"Mee-ya? Darling, it's past nine."
The kerosene lamp beside the old four-poster bed sputtered. My eyes opened on Kurt's in the flickering light. Paul Newman in his prime on a really good day couldn't compete with those big blues. "Hello, gorgeous."
He chuckled and eased his slender body over mine, lips searching my throat for the landmarks, while something warm, hard and smooth begged for entrance below.
"I dreamed about Ethan."
He paused in his delicious pursuit to scowl. "Again?"
"I still chose you."
A smile fluttered over his alarmingly pale mouth. "I must go out tonight to meet Carol." He gestured to a plastic bag filled with red liquid sitting in a bath of warm water. "Only a pint left."
"You take it. I had two last night." I stroked the warmth poised to enter me. "Amazed you still manage. Better wait." His lower lip pouted. "I'm not going anywhere."
He pulled away sighing and sat up, stretching and running his fingers through tangled golden curls, a marble angel with a single blemish, inky and obscene on his left forearm, a vestige of his captivity long ago in Dachau. He lifted the plastic bag out of the basin and inserted a straw, drinking it down. The white linen napkin he used to wipe his mouth came away smeared with red. "I'll take the bike."
"I'd feel better if you took the car."
Brushing damp hair back from my eyes, he kissed me. "The wind feels like freedom." He pulled on a pair of jeans and a long-sleeved shirt. Despite the late August temperatures of Northern Virginia, it was necessary for him to conceal the tattoo. People might not take too kindly to what looked to be a boy in his late teens making an apparent mockery of others' misery. Unfortunately for Kurt the misery was all too real and personal.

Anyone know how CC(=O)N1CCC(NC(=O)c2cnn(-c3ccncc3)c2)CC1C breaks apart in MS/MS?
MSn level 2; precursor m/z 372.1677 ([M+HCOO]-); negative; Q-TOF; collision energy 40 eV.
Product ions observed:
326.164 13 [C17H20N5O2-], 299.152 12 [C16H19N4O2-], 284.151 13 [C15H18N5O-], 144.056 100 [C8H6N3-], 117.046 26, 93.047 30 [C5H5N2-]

I rolled over on the huge bed, sheets sticking to my skin. "We really need an air-conditioner."
Kurt frowned as he buttoned his shirt. "We been through this--no electricity--no noise."
"I'm tired of tepid baths. I'm dying for a hot shower. Jesus, even Ethan believed in hot running water."
"Darling, no one must know we're camping out here. I don't like it, either. Hopefully, it won't be much longer. Carol says she has a meeting with the Justice Department next week about a safe house."
"Yeah, real safe--level four maximum security."
"We simply won't agree to it. We'll figure out something." He lifted my chin to kiss me. His lips were chilly. He needed lots more than the pint he'd just consumed. "Back in half an hour."
"Be careful. Take a gun."
He patted a slight bulge under his shirt in the vicinity of his hip. "Don't worry."
Kurt left the room. Moments later, gravel crunched as he walked Ethan's motorcycle down the long drive and through the gate to the road. The bike growled and then buzzed into the distance. I worried about Kurt out there where our enemies might be lying in wait. Where did he get off becoming so annoyingly male and protective on me? He wasn't trained to fight. He was small and slight and against a bigger, stronger vampire he was no match. I was a better shot than he and I'd already saved his life once.
I rose, washing with lukewarm water from the china pitcher on the rosewood washstand. The pitcher bore the initials SAS entwined with pink morning glories. It once belonged to Sally Anne Sinclair, my late progenitor's mortal bride, almost a century and a half ago. This was her old room. The master bedroom stood next door, shut up and shuttered, Ethan's personal effects still laid out on the vast mahogany dresser, as if he might return at any moment. I almost expected to hear his voice drawling out orders to me. But Ethan was never coming back. The brief Norwegian winter sun had made vampire soup out of him eight months earlier.
Due to the heat, I eschewed my usual uniform of black jeans and t-shirt for a gauzy skirt and camisole, pulling my unruly dark hair up into a ponytail. For added safety, I strapped the Glock to my hip before blowing out the bedside lamp.
Making my way in the dark downstairs to the kitchen, I grabbed a pear and a hunk of foil-wrapped, shelf stable cheese from the pantry and wolfed it down before heading out the front door into the moonlight to get some air.